Running the above example is very simple. Simply point the web browser to this location to load this file. Once loaded, the page would display "Hello World!" twice.



Figure: JavaScript "Hello World!" program

It is also possible to include a file containing the javascript code directly using the "src" attribute of script tag. For example, let us create a file (let us say hello.js) that holds the document.write command: "document.write("Hello World! <br>");"; typically, JavaScript files have an extension of "js". Now, we can include this file directly as part of the script tag as: <script type="text/javascript" src="./hello.js">. We are assuming that the "hello.js" file is in the same directory as that of the html file. Thus, the following example would also have the same "Hello World!" output.

 <!doctype html>
 <html>
 <body>
 <div id="idDiv"> </div>

 <script type="text/javascript" src="./hello.js"> 
 </script>

 </body>
 </html>

Including a javascript file directly in the HTML file has several advantages.

The first advantage with this approach is that we can use the same file in multiple HTML pages instead of having to provide the same code in multiple pages; thus, this provides a better code-re-usability.

The second advantage with this approach is that we can also provide the URL of a javascript file located on an external server. Thus, if we have to include a remote file ("www.codingtree.com/library/foo.js"), then we can invoke that as: <script type="text/javascript" src="www.codingtree.com/library/foo.js">. Clearly, with this approach, a company one provide a simple way to publish a set of API for other users.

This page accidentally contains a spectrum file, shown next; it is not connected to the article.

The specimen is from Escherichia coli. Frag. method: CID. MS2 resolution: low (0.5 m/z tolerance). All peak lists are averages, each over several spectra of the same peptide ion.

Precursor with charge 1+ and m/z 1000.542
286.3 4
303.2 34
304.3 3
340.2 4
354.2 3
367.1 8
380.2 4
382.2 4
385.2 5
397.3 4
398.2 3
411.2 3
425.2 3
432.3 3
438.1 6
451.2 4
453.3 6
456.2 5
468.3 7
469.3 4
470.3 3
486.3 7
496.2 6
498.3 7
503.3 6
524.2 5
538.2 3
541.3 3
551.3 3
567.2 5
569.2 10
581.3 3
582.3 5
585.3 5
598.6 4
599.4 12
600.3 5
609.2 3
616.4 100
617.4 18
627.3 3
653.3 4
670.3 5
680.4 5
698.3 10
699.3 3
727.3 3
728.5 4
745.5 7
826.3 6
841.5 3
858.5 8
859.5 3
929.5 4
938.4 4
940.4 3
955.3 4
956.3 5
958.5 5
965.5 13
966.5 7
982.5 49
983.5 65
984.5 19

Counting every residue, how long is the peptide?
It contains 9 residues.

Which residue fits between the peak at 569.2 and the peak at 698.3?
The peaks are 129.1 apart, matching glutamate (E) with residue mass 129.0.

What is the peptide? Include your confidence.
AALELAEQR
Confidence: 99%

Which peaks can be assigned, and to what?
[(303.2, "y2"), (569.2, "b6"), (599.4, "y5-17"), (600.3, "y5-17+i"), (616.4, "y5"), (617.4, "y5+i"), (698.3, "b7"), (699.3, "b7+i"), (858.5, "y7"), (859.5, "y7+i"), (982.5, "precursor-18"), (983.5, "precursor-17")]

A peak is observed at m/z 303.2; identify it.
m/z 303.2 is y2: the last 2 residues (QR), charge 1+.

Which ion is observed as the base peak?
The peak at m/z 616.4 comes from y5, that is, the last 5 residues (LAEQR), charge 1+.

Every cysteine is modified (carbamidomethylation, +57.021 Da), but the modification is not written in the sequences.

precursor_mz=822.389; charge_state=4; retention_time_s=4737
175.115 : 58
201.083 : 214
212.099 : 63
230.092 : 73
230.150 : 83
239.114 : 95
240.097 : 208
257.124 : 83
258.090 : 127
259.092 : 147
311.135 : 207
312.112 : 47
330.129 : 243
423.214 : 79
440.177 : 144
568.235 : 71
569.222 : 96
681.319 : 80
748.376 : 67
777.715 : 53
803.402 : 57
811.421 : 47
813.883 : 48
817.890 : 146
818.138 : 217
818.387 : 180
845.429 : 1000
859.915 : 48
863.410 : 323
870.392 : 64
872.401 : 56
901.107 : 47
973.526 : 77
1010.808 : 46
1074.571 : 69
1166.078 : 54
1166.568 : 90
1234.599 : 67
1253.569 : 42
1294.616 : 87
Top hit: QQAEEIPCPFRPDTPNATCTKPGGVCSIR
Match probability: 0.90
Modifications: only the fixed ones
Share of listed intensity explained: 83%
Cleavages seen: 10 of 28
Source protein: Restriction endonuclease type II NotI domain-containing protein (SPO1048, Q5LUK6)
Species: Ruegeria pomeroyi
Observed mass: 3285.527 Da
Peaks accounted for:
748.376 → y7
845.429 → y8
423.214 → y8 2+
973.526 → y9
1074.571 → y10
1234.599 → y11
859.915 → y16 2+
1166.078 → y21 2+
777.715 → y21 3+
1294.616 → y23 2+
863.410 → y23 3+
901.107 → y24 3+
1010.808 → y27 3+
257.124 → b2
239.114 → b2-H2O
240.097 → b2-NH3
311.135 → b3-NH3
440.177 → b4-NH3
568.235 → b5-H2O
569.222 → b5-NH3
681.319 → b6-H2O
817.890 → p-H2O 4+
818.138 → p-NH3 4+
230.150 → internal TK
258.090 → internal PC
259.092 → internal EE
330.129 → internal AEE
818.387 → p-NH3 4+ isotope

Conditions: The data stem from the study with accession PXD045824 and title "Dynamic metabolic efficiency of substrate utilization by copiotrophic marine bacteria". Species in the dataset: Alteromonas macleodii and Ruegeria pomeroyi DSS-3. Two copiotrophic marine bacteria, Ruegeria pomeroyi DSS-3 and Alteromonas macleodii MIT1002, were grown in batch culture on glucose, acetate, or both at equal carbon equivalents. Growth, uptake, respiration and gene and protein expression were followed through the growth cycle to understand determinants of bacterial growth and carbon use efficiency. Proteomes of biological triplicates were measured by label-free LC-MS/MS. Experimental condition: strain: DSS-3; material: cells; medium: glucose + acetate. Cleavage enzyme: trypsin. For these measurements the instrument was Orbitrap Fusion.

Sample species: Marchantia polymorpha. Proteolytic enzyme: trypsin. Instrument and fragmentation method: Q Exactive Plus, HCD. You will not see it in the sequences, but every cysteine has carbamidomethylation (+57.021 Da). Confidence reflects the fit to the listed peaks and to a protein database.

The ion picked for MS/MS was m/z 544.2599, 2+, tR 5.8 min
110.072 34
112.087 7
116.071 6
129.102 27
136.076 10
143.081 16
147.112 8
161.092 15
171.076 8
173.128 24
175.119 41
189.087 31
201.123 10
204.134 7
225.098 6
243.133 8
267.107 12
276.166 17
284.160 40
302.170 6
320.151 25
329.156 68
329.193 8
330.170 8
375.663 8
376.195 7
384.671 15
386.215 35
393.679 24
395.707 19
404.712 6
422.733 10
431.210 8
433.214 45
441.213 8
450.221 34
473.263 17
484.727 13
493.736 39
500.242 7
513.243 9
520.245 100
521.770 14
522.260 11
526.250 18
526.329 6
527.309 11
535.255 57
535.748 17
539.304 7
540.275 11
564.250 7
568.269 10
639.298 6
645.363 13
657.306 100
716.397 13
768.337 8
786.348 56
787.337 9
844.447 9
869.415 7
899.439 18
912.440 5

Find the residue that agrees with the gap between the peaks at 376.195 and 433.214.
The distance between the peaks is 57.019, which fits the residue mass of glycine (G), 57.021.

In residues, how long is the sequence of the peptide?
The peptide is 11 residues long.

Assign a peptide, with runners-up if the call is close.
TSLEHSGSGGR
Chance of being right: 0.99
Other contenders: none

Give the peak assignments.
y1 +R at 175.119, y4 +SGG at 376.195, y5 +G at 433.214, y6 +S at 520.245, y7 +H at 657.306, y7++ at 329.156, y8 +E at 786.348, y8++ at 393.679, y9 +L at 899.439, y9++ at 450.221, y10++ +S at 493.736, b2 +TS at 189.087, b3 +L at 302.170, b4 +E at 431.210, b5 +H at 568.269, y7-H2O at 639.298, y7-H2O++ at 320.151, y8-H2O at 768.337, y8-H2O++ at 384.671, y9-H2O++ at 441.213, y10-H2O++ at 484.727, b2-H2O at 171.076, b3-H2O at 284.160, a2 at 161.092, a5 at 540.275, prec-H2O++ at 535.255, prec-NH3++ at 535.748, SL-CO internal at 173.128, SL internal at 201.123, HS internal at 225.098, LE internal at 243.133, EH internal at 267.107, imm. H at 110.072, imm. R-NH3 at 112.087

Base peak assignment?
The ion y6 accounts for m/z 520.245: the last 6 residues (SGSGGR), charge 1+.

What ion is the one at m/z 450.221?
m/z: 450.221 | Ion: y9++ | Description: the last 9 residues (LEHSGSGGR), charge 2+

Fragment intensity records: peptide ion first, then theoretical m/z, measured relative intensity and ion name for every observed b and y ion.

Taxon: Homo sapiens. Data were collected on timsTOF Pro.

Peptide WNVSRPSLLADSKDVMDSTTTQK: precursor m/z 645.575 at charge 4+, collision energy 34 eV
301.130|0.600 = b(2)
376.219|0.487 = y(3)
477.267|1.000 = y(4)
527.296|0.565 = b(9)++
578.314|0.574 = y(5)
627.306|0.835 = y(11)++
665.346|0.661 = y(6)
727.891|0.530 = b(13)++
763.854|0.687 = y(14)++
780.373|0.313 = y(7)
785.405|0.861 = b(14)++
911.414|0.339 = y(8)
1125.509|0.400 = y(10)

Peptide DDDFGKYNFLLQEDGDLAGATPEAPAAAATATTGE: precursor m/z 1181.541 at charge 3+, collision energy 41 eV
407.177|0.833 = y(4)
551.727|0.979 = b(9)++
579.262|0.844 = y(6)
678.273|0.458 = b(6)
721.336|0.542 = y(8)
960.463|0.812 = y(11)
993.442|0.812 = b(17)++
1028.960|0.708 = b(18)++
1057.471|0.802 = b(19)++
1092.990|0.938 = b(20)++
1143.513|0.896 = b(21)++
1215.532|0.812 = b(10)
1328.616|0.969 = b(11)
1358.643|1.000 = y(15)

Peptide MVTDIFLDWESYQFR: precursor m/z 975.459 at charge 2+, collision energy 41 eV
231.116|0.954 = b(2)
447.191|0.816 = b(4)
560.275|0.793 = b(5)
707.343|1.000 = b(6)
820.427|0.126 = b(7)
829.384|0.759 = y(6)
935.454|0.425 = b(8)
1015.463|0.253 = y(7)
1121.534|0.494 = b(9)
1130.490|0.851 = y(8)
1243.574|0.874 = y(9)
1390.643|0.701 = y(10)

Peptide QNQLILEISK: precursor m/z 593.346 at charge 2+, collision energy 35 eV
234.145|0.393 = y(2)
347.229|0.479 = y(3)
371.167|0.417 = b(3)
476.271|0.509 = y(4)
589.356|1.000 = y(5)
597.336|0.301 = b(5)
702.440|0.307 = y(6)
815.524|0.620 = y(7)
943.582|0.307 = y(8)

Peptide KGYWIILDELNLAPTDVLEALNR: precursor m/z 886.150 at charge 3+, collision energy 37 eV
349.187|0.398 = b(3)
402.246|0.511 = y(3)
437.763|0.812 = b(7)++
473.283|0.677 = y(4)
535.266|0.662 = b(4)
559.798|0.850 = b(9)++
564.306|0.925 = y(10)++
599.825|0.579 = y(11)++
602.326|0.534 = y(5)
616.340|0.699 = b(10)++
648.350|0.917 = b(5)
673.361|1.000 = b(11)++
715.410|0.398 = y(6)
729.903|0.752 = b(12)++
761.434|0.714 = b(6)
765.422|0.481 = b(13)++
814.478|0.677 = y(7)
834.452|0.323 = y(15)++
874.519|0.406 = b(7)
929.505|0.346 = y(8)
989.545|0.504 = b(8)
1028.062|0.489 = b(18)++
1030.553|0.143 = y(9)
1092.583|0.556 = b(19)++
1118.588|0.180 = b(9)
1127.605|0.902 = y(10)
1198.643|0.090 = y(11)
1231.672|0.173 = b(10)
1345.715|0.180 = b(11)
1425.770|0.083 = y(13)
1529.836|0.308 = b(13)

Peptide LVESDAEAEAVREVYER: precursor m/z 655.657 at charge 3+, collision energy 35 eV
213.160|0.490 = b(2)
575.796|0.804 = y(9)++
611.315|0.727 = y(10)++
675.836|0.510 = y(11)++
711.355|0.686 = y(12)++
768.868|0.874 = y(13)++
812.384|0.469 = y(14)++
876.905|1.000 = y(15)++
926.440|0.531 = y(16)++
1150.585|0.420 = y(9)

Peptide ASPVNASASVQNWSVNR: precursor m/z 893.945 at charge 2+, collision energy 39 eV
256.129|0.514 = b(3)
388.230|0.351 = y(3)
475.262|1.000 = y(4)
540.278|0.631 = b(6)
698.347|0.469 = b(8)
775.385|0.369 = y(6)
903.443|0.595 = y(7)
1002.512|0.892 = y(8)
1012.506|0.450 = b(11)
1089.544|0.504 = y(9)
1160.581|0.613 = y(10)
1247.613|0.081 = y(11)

The third advantage with this approach is that it makes the HTML code less cluttered and thus, easier to read.

For the sake of readability, we will modify most of the future examples in this JavaScript module in two ways. First, we might skip the comment lines that allow JavaScript-incompatible browser to ignore JavaScript code. We assume that the reader has taken a note of this behavior and we recommend that we should protect JavaScript code using these comment lines in production code. Second, we will embed the JavaScript code directly within the <html></html> tags instead of keeping them in the <body></body> tags.